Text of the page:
Dorr hopes to help fight for taxpayers, transparency as Naperville trustee
Kurt Dorr never thought he would run for public office, but the Naperville Township trustee candidate feels this is the right time for him to advocate for township residents at a greater capacity than he has in the past.
“The reason now is because I really want to support the current supervisor, Rachel Ossyra, in her effort to consolidate, for instance, the road districts,” Dorr told the Will County Gazette.
Ossyra, who has been in office for four years, has faced plenty of opposition from fellow officials, according to Dorr. But with the help of Kevin Coyne, a member of the Naperville City Council, Ossyra was finally able to get a binding referendum on the ballot in April to combine Naperville Township and Lisle Township road districts into one.
“(That) makes complete sense to me,” Dorr said.
A very small portion of Naperville has centerline road -- 14.8 miles -- and it costs the township $120,000-plus a year, per mile, to maintain those 14.8 miles, he said.
The initial proposal to consolidate the road districts faced a lot of resistance, Dorr added.
“Bottom line is that there are a lot of what I call ‘insider people’ (who) want to maintain the status quo for their own benefit,” he said. “And that is very offensive to me especially when you have a non-binding referendum on the ballot (last November) that says 90 percent of the voters in the township want this consolidation to go through.”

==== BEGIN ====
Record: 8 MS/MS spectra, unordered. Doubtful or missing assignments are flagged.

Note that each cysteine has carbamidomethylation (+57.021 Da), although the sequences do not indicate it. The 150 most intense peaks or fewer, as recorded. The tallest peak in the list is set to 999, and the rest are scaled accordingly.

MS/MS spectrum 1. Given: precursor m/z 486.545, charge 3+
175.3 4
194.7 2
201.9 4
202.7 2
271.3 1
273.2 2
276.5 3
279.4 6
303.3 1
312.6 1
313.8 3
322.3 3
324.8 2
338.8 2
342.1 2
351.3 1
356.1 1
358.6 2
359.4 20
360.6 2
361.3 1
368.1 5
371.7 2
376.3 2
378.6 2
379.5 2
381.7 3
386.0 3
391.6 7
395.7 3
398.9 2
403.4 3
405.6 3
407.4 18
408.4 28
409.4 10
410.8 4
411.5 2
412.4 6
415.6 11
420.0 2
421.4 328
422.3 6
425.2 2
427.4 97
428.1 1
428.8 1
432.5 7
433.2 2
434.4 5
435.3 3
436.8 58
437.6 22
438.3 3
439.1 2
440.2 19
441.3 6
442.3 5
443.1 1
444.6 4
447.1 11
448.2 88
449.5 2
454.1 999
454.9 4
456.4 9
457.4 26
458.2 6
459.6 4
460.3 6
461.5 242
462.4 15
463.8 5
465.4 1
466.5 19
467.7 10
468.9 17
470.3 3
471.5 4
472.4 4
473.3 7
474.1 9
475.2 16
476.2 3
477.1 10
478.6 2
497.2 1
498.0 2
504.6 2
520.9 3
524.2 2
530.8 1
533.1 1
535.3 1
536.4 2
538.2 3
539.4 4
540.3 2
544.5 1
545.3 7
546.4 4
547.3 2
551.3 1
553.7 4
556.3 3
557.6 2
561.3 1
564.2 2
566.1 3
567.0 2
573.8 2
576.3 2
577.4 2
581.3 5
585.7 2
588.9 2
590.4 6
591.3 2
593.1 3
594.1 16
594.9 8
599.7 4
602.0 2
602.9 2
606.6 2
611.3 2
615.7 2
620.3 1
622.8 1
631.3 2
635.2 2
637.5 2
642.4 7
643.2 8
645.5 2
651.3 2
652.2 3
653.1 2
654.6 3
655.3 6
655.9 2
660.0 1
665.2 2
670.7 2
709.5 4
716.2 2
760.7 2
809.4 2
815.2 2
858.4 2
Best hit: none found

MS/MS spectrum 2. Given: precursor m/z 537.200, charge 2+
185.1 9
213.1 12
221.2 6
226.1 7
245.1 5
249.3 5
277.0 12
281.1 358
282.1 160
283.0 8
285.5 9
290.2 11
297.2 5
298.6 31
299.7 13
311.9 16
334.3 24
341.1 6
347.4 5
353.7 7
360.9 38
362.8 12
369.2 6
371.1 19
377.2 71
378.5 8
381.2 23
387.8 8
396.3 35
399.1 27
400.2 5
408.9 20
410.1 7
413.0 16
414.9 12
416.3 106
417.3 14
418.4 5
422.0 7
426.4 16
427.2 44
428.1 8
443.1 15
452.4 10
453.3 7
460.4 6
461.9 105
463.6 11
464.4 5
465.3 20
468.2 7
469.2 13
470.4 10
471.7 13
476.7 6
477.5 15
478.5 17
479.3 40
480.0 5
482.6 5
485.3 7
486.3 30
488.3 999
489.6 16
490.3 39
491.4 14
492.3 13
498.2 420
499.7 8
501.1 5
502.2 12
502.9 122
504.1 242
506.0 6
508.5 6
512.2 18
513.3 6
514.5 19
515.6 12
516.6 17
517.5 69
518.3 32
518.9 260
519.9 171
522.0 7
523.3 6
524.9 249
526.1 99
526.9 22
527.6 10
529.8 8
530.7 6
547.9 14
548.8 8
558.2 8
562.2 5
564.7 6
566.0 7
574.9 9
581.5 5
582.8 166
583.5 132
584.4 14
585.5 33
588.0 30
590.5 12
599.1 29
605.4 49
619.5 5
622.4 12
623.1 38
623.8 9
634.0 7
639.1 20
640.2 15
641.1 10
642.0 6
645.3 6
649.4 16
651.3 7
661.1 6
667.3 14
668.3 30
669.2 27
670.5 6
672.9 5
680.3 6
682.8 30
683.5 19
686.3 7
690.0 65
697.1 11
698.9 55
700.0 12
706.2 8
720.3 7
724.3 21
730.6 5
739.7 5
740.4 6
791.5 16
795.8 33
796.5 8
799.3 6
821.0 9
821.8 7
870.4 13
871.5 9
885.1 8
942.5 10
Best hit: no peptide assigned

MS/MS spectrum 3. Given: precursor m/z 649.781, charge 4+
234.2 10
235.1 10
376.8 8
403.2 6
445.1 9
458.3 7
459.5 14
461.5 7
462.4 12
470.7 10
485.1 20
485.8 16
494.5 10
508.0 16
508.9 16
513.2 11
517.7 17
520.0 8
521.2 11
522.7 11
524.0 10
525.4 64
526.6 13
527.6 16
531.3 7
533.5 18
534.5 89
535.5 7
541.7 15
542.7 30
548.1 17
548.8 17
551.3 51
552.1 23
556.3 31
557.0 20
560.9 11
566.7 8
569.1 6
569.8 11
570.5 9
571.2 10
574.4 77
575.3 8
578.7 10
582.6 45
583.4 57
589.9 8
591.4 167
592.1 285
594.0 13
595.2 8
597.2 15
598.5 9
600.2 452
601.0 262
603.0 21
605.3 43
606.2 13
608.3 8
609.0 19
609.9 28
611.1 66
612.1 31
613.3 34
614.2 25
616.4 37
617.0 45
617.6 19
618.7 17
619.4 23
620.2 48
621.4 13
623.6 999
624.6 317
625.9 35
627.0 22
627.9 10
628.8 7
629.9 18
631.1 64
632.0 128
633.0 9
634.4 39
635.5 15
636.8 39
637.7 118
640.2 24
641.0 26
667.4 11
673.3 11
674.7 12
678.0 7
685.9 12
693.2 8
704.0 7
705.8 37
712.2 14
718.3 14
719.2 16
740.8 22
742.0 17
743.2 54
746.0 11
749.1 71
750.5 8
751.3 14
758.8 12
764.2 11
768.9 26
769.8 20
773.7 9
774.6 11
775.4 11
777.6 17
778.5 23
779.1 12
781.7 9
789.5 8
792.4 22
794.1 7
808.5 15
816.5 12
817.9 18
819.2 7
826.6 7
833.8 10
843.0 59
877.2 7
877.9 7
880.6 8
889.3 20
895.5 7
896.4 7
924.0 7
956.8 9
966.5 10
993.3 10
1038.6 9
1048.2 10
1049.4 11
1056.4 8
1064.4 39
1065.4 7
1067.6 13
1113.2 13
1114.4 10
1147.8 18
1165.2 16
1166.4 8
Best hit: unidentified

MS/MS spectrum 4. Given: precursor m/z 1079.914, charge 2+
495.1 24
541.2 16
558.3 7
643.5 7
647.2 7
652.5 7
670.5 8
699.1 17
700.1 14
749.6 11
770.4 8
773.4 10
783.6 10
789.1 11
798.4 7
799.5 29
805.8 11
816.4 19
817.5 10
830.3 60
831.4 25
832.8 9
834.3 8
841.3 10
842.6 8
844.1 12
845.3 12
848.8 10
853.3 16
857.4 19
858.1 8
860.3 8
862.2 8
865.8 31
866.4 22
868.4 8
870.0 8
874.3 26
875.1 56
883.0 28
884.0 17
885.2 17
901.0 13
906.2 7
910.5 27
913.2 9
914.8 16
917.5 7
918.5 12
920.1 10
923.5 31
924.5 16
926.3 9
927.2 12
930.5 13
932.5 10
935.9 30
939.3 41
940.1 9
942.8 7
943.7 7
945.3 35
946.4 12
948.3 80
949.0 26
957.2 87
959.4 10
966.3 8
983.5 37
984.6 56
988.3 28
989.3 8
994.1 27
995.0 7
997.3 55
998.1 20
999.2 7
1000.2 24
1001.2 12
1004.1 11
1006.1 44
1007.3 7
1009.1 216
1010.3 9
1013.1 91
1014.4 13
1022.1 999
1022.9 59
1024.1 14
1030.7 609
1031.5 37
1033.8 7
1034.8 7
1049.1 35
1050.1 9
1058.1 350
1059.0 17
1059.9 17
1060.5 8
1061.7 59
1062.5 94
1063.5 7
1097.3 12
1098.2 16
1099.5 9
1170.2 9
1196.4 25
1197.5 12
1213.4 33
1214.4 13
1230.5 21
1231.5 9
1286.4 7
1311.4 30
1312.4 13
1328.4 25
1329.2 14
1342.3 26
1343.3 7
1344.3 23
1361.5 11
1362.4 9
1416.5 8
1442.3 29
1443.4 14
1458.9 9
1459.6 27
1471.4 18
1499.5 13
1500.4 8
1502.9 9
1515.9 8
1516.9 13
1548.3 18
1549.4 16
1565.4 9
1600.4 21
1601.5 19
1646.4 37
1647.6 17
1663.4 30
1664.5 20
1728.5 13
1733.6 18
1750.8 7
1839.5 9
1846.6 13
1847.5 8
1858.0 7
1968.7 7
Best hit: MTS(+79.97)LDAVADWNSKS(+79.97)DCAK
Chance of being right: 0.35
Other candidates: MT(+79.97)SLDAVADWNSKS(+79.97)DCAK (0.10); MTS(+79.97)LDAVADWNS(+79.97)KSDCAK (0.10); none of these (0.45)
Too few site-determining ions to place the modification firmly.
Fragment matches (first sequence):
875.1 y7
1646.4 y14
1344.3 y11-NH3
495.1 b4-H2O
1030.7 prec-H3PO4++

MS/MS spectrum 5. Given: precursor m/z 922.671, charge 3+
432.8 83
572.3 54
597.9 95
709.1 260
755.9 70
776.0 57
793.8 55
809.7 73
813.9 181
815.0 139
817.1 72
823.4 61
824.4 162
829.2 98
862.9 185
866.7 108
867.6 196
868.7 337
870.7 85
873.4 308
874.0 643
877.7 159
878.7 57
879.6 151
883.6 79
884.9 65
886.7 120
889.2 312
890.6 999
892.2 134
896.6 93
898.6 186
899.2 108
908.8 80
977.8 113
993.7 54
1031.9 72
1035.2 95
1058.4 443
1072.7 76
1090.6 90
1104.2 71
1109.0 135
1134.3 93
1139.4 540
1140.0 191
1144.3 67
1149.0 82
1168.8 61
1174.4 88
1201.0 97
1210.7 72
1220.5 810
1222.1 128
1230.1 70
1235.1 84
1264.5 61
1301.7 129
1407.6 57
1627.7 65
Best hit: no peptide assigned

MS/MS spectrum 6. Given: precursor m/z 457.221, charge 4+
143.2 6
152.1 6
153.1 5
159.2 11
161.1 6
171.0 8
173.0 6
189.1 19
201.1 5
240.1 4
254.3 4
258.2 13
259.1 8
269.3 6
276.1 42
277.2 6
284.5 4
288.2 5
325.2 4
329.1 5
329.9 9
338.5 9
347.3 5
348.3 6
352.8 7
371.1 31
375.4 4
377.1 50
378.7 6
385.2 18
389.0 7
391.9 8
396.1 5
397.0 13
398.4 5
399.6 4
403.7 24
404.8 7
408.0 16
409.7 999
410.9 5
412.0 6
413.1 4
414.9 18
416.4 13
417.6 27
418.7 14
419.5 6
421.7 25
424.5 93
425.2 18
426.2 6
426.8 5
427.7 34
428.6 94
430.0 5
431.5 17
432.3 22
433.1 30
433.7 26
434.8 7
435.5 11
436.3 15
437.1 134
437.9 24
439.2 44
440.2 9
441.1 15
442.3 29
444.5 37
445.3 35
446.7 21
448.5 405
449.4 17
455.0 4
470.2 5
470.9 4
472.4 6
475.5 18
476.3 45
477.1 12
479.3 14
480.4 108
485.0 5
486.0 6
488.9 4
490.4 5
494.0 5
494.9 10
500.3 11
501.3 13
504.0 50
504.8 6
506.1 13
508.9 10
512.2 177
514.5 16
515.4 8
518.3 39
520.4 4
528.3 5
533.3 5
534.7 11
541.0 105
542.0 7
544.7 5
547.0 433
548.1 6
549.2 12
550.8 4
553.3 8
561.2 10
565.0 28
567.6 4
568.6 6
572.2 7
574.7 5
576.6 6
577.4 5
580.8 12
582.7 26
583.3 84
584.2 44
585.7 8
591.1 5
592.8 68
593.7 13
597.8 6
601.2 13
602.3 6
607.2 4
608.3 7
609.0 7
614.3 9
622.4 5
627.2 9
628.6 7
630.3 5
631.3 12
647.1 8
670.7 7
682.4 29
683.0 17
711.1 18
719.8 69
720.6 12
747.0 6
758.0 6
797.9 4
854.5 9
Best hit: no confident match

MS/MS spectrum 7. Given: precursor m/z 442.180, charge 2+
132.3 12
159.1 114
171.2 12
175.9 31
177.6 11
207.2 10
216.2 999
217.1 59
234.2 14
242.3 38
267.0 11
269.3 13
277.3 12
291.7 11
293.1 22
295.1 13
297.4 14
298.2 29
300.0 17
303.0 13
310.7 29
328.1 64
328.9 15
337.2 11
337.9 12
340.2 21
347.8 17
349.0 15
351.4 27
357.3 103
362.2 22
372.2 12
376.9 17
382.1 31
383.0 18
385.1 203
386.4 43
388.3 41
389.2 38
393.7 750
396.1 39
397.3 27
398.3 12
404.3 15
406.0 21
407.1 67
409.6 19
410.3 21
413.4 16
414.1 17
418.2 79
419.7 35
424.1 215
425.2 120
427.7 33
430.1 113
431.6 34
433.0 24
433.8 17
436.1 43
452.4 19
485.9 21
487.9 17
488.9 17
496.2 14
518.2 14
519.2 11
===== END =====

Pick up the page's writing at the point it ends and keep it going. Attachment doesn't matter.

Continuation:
Something is very wrong when the very people who elect public officials into positions are ignored, Dorr continued.
“The only reason I can come up with is that they want to operate that for their own personal benefit -- and that’s just wrong,” he said. “I think that if you are an elected official you must do what the voters want you to do as long as it’s legal or morally ethical. And this is.”
Dorr said he became involved in township governance six or seven years ago, when he found out that the supervisor and trustees at the time approved a 50 percent salary increase for the supervisor so he could boost his pension. The tradeoff for the trustees was that the township would pay 90 percent of their health care costs. Three trustees signed up for the insurance at the time.
“I did some FOIA [Freedom of Information Act] requests and found out that over a four-year period, Naperville Township had spent $200,000 on three trustees for health insurance and IMRF [Illinois Municipal Retirement Fund] benefits,” Dorr said. “You’re supposed to work 1,000 hours a year to qualify for IMRF benefits, and there is no way in a trustee role that you work that many hours in a township. It’s just physically impossible.”
Dorr began attending township meetings and voiced his disapproval of the benefit. He also got the Daily Herald involved. The paper reported several stories on the issue. Officials finally caved and got rid of the benefit.
Though he never intended to run for public office, Dorr wants to support transparency in the township -- something he believes Ossyra has encouraged since becoming supervisor.
“I grew up in Iowa and we just operate differently over there,” Dorr said. “Everybody’s open and people are not in it for personal gain, by and large. Obviously, I can’t say everybody in politics in Iowa is that way, but it’s just a whole different animal.”
Dorr and his wife moved to Naperville in 1995. He runs an agricultural operation in Iowa with his brother. They also run a financial services company along with one other partner. According to Dorr, voters can rely on him to prioritize their interests ahead of his own because of his track record of stopping the abuse of health care benefits and IMRF benefits.
“I think I have proven myself as a watchdog and I want to continue as a watchdog in that role,” he said.